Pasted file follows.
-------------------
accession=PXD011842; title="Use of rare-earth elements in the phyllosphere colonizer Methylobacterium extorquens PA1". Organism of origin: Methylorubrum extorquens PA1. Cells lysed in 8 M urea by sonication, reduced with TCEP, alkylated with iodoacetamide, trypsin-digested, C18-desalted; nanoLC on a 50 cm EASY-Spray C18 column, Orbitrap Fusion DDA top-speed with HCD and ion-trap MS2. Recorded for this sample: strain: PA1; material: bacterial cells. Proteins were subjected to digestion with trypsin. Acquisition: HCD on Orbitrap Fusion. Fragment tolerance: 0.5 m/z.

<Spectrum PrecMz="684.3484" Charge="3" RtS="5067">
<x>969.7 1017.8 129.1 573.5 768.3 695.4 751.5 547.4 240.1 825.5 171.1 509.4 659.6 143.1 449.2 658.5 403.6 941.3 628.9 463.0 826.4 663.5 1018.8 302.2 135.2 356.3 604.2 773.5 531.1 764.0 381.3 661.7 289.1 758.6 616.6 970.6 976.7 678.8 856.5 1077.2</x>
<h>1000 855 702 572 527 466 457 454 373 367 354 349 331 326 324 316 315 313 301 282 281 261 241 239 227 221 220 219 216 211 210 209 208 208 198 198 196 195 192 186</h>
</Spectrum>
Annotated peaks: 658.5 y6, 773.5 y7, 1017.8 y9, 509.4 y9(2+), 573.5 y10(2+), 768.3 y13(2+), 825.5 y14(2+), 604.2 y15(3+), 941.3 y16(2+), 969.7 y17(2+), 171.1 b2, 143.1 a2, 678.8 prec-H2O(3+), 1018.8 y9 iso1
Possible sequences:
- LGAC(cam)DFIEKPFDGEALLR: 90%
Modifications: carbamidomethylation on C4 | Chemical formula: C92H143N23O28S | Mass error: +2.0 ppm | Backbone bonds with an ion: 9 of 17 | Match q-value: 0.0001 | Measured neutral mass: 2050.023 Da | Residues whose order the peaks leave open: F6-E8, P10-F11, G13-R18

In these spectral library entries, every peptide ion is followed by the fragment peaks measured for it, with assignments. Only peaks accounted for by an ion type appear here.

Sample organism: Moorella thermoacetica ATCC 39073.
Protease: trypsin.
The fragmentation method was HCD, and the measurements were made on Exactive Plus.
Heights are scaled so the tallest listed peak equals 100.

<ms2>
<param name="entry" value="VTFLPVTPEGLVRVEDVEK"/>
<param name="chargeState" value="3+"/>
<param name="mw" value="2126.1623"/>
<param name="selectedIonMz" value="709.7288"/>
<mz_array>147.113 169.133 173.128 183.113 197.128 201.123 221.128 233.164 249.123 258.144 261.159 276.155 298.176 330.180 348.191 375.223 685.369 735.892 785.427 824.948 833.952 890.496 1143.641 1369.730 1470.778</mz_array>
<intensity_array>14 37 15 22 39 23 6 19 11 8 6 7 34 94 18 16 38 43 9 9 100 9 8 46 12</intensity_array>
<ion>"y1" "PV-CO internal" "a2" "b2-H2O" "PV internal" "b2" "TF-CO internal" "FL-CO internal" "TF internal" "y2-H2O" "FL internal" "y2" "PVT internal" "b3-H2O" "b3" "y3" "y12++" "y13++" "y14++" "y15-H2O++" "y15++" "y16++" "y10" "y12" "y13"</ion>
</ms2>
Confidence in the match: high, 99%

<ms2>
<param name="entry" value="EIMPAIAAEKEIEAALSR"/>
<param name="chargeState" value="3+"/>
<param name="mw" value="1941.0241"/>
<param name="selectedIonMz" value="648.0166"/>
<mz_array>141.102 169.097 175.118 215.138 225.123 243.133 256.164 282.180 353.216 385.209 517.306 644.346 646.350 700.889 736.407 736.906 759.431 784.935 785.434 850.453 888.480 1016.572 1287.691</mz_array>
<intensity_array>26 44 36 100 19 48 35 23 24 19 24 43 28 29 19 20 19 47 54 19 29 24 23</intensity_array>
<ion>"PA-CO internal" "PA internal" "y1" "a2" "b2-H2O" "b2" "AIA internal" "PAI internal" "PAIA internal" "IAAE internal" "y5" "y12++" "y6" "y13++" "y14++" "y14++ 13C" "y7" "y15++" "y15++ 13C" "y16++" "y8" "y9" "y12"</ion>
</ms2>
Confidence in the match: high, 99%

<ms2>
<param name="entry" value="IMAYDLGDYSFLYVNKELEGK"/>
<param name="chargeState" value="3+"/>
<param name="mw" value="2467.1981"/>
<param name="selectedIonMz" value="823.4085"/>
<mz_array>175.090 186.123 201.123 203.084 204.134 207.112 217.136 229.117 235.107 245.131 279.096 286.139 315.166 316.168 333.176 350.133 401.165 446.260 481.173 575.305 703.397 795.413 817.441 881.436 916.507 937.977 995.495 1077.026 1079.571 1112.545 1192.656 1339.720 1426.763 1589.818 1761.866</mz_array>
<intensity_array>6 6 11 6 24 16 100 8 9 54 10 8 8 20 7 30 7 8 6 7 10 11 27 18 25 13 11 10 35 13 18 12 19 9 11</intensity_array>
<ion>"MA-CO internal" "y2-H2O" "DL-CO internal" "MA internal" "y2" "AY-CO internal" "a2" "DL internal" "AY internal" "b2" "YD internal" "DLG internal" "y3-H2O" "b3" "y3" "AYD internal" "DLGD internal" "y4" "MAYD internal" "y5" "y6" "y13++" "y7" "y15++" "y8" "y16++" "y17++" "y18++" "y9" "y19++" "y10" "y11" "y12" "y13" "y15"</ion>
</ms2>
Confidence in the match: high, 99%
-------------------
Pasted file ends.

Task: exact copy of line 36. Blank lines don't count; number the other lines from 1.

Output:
<param name="entry" value="IMAYDLGDYSFLYVNKELEGK"/>